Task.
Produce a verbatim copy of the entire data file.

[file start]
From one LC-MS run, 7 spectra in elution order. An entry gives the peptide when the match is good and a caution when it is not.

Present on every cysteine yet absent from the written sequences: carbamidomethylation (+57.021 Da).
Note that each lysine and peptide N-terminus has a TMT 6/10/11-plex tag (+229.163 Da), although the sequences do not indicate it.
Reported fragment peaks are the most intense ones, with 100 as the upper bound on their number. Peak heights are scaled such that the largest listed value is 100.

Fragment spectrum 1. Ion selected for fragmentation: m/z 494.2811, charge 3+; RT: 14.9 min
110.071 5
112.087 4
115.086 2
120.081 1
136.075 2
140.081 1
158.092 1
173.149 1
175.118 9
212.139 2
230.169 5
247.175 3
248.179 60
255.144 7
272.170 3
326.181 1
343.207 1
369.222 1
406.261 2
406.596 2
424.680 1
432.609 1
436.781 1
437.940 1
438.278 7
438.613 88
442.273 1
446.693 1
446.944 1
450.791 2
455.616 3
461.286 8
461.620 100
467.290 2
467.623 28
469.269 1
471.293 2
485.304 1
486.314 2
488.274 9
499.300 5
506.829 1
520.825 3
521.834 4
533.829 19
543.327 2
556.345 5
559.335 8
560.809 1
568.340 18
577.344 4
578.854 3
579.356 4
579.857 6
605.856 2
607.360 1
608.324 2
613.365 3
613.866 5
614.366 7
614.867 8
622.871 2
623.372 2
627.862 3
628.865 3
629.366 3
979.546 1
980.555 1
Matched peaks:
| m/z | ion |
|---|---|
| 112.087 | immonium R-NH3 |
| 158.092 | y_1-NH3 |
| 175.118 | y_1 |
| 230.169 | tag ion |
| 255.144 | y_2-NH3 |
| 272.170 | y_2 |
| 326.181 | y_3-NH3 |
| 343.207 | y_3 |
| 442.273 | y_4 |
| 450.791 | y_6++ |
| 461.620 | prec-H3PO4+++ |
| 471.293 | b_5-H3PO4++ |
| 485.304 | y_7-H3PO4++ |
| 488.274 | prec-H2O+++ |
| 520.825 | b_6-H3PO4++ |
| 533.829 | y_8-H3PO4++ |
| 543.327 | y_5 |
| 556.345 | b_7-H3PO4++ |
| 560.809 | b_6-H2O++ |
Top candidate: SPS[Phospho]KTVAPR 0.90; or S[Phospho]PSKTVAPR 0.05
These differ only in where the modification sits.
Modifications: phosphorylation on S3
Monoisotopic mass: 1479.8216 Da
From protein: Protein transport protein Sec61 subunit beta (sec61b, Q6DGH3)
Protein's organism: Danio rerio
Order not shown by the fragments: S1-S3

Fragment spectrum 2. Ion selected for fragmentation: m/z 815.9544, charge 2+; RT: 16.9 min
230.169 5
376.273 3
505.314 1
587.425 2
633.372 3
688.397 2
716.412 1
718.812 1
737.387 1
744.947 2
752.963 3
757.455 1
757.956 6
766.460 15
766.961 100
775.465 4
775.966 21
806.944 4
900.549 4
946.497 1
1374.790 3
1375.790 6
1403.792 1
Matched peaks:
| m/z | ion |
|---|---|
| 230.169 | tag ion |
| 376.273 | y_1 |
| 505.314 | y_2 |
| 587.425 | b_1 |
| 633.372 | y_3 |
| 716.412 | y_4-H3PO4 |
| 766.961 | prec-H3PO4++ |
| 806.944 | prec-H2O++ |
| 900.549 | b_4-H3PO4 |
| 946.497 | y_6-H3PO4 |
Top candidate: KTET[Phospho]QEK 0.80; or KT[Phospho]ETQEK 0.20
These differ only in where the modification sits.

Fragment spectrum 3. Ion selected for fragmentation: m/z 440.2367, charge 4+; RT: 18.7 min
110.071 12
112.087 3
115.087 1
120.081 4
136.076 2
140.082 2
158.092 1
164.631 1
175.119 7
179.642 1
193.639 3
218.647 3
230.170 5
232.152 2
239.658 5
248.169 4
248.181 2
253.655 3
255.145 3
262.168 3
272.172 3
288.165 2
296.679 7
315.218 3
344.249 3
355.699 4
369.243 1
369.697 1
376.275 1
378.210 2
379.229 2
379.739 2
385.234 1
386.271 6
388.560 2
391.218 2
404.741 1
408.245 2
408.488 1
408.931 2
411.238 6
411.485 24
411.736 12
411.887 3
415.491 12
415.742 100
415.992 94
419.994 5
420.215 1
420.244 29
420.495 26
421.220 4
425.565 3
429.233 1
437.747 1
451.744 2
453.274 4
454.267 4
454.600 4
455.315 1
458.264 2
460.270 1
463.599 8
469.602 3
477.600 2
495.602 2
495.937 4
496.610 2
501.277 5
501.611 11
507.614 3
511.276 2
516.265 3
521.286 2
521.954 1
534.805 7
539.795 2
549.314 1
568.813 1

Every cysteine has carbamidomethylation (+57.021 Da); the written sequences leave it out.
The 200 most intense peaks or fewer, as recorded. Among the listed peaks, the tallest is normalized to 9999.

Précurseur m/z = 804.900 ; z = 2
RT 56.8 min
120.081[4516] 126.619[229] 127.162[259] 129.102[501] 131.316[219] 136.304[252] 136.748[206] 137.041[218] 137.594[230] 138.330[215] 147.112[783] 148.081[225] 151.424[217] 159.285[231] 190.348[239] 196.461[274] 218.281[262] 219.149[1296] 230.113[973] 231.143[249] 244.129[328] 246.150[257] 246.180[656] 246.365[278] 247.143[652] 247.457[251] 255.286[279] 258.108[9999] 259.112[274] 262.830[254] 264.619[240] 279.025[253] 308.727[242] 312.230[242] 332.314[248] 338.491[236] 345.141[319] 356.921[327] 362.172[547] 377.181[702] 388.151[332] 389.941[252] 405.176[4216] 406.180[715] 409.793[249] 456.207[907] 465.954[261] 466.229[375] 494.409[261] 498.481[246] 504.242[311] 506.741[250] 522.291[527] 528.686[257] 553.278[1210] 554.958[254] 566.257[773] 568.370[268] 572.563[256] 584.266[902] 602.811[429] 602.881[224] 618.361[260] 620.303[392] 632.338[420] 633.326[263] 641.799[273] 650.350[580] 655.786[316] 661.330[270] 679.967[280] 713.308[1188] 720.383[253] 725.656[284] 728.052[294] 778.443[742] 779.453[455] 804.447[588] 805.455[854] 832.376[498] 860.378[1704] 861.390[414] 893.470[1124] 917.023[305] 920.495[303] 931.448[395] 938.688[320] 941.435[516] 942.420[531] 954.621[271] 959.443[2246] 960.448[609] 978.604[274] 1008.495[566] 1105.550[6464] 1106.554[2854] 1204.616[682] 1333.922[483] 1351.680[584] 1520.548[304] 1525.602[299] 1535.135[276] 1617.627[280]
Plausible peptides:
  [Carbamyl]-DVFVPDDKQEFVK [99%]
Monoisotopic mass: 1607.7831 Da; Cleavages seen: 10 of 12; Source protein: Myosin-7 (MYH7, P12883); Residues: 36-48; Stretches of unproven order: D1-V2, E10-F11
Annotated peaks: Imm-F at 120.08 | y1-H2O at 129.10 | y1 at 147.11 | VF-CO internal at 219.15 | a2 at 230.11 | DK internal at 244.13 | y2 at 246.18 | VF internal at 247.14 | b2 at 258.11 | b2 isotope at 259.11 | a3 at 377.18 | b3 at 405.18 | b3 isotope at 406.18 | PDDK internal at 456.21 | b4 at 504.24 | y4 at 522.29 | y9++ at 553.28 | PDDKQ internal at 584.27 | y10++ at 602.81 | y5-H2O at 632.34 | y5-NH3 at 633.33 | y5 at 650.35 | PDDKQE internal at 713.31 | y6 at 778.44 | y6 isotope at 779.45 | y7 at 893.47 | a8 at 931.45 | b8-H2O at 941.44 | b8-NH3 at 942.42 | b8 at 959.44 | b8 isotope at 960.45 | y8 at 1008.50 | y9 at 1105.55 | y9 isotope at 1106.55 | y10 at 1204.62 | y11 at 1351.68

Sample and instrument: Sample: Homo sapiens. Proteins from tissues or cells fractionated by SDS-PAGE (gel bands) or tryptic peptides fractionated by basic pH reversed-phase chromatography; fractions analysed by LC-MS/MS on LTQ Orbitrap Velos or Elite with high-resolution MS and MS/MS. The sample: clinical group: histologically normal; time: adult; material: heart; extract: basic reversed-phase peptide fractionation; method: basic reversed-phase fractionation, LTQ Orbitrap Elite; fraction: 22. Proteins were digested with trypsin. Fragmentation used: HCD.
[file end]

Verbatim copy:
From one LC-MS run, 7 spectra in elution order. An entry gives the peptide when the match is good and a caution when it is not.

Present on every cysteine yet absent from the written sequences: carbamidomethylation (+57.021 Da).
Note that each lysine and peptide N-terminus has a TMT 6/10/11-plex tag (+229.163 Da), although the sequences do not indicate it.
Reported fragment peaks are the most intense ones, with 100 as the upper bound on their number. Peak heights are scaled such that the largest listed value is 100.

Fragment spectrum 1. Ion selected for fragmentation: m/z 494.2811, charge 3+; RT: 14.9 min
110.071 5
112.087 4
115.086 2
120.081 1
136.075 2
140.081 1
158.092 1
173.149 1
175.118 9
212.139 2
230.169 5
247.175 3
248.179 60
255.144 7
272.170 3
326.181 1
343.207 1
369.222 1
406.261 2
406.596 2
424.680 1
432.609 1
436.781 1
437.940 1
438.278 7
438.613 88
442.273 1
446.693 1
446.944 1
450.791 2
455.616 3
461.286 8
461.620 100
467.290 2
467.623 28
469.269 1
471.293 2
485.304 1
486.314 2
488.274 9
499.300 5
506.829 1
520.825 3
521.834 4
533.829 19
543.327 2
556.345 5
559.335 8
560.809 1
568.340 18
577.344 4
578.854 3
579.356 4
579.857 6
605.856 2
607.360 1
608.324 2
613.365 3
613.866 5
614.366 7
614.867 8
622.871 2
623.372 2
627.862 3
628.865 3
629.366 3
979.546 1
980.555 1
Matched peaks:
| m/z | ion |
|---|---|
| 112.087 | immonium R-NH3 |
| 158.092 | y_1-NH3 |
| 175.118 | y_1 |
| 230.169 | tag ion |
| 255.144 | y_2-NH3 |
| 272.170 | y_2 |
| 326.181 | y_3-NH3 |
| 343.207 | y_3 |
| 442.273 | y_4 |
| 450.791 | y_6++ |
| 461.620 | prec-H3PO4+++ |
| 471.293 | b_5-H3PO4++ |
| 485.304 | y_7-H3PO4++ |
| 488.274 | prec-H2O+++ |
| 520.825 | b_6-H3PO4++ |
| 533.829 | y_8-H3PO4++ |
| 543.327 | y_5 |
| 556.345 | b_7-H3PO4++ |
| 560.809 | b_6-H2O++ |
Top candidate: SPS[Phospho]KTVAPR 0.90; or S[Phospho]PSKTVAPR 0.05
These differ only in where the modification sits.
Modifications: phosphorylation on S3
Monoisotopic mass: 1479.8216 Da
From protein: Protein transport protein Sec61 subunit beta (sec61b, Q6DGH3)
Protein's organism: Danio rerio
Order not shown by the fragments: S1-S3

Fragment spectrum 2. Ion selected for fragmentation: m/z 815.9544, charge 2+; RT: 16.9 min
230.169 5
376.273 3
505.314 1
587.425 2
633.372 3
688.397 2
716.412 1
718.812 1
737.387 1
744.947 2
752.963 3
757.455 1
757.956 6
766.460 15
766.961 100
775.465 4
775.966 21
806.944 4
900.549 4
946.497 1
1374.790 3
1375.790 6
1403.792 1
Matched peaks:
| m/z | ion |
|---|---|
| 230.169 | tag ion |
| 376.273 | y_1 |
| 505.314 | y_2 |
| 587.425 | b_1 |
| 633.372 | y_3 |
| 716.412 | y_4-H3PO4 |
| 766.961 | prec-H3PO4++ |
| 806.944 | prec-H2O++ |
| 900.549 | b_4-H3PO4 |
| 946.497 | y_6-H3PO4 |
Top candidate: KTET[Phospho]QEK 0.80; or KT[Phospho]ETQEK 0.20
These differ only in where the modification sits.

Fragment spectrum 3. Ion selected for fragmentation: m/z 440.2367, charge 4+; RT: 18.7 min
110.071 12
112.087 3
115.087 1
120.081 4
136.076 2
140.082 2
158.092 1
164.631 1
175.119 7
179.642 1
193.639 3
218.647 3
230.170 5
232.152 2
239.658 5
248.169 4
248.181 2
253.655 3
255.145 3
262.168 3
272.172 3
288.165 2
296.679 7
315.218 3
344.249 3
355.699 4
369.243 1
369.697 1
376.275 1
378.210 2
379.229 2
379.739 2
385.234 1
386.271 6
388.560 2
391.218 2
404.741 1
408.245 2
408.488 1
408.931 2
411.238 6
411.485 24
411.736 12
411.887 3
415.491 12
415.742 100
415.992 94
419.994 5
420.215 1
420.244 29
420.495 26
421.220 4
425.565 3
429.233 1
437.747 1
451.744 2
453.274 4
454.267 4
454.600 4
455.315 1
458.264 2
460.270 1
463.599 8
469.602 3
477.600 2
495.602 2
495.937 4
496.610 2
501.277 5
501.611 11
507.614 3
511.276 2
516.265 3
521.286 2
521.954 1
534.805 7
539.795 2
549.314 1
568.813 1

Every cysteine has carbamidomethylation (+57.021 Da); the written sequences leave it out.
The 200 most intense peaks or fewer, as recorded. Among the listed peaks, the tallest is normalized to 9999.

Précurseur m/z = 804.900 ; z = 2
RT 56.8 min
120.081[4516] 126.619[229] 127.162[259] 129.102[501] 131.316[219] 136.304[252] 136.748[206] 137.041[218] 137.594[230] 138.330[215] 147.112[783] 148.081[225] 151.424[217] 159.285[231] 190.348[239] 196.461[274] 218.281[262] 219.149[1296] 230.113[973] 231.143[249] 244.129[328] 246.150[257] 246.180[656] 246.365[278] 247.143[652] 247.457[251] 255.286[279] 258.108[9999] 259.112[274] 262.830[254] 264.619[240] 279.025[253] 308.727[242] 312.230[242] 332.314[248] 338.491[236] 345.141[319] 356.921[327] 362.172[547] 377.181[702] 388.151[332] 389.941[252] 405.176[4216] 406.180[715] 409.793[249] 456.207[907] 465.954[261] 466.229[375] 494.409[261] 498.481[246] 504.242[311] 506.741[250] 522.291[527] 528.686[257] 553.278[1210] 554.958[254] 566.257[773] 568.370[268] 572.563[256] 584.266[902] 602.811[429] 602.881[224] 618.361[260] 620.303[392] 632.338[420] 633.326[263] 641.799[273] 650.350[580] 655.786[316] 661.330[270] 679.967[280] 713.308[1188] 720.383[253] 725.656[284] 728.052[294] 778.443[742] 779.453[455] 804.447[588] 805.455[854] 832.376[498] 860.378[1704] 861.390[414] 893.470[1124] 917.023[305] 920.495[303] 931.448[395] 938.688[320] 941.435[516] 942.420[531] 954.621[271] 959.443[2246] 960.448[609] 978.604[274] 1008.495[566] 1105.550[6464] 1106.554[2854] 1204.616[682] 1333.922[483] 1351.680[584] 1520.548[304] 1525.602[299] 1535.135[276] 1617.627[280]
Plausible peptides:
  [Carbamyl]-DVFVPDDKQEFVK [99%]
Monoisotopic mass: 1607.7831 Da; Cleavages seen: 10 of 12; Source protein: Myosin-7 (MYH7, P12883); Residues: 36-48; Stretches of unproven order: D1-V2, E10-F11
Annotated peaks: Imm-F at 120.08 | y1-H2O at 129.10 | y1 at 147.11 | VF-CO internal at 219.15 | a2 at 230.11 | DK internal at 244.13 | y2 at 246.18 | VF internal at 247.14 | b2 at 258.11 | b2 isotope at 259.11 | a3 at 377.18 | b3 at 405.18 | b3 isotope at 406.18 | PDDK internal at 456.21 | b4 at 504.24 | y4 at 522.29 | y9++ at 553.28 | PDDKQ internal at 584.27 | y10++ at 602.81 | y5-H2O at 632.34 | y5-NH3 at 633.33 | y5 at 650.35 | PDDKQE internal at 713.31 | y6 at 778.44 | y6 isotope at 779.45 | y7 at 893.47 | a8 at 931.45 | b8-H2O at 941.44 | b8-NH3 at 942.42 | b8 at 959.44 | b8 isotope at 960.45 | y8 at 1008.50 | y9 at 1105.55 | y9 isotope at 1106.55 | y10 at 1204.62 | y11 at 1351.68

Sample and instrument: Sample: Homo sapiens. Proteins from tissues or cells fractionated by SDS-PAGE (gel bands) or tryptic peptides fractionated by basic pH reversed-phase chromatography; fractions analysed by LC-MS/MS on LTQ Orbitrap Velos or Elite with high-resolution MS and MS/MS. The sample: clinical group: histologically normal; time: adult; material: heart; extract: basic reversed-phase peptide fractionation; method: basic reversed-phase fractionation, LTQ Orbitrap Elite; fraction: 22. Proteins were digested with trypsin. Fragmentation used: HCD.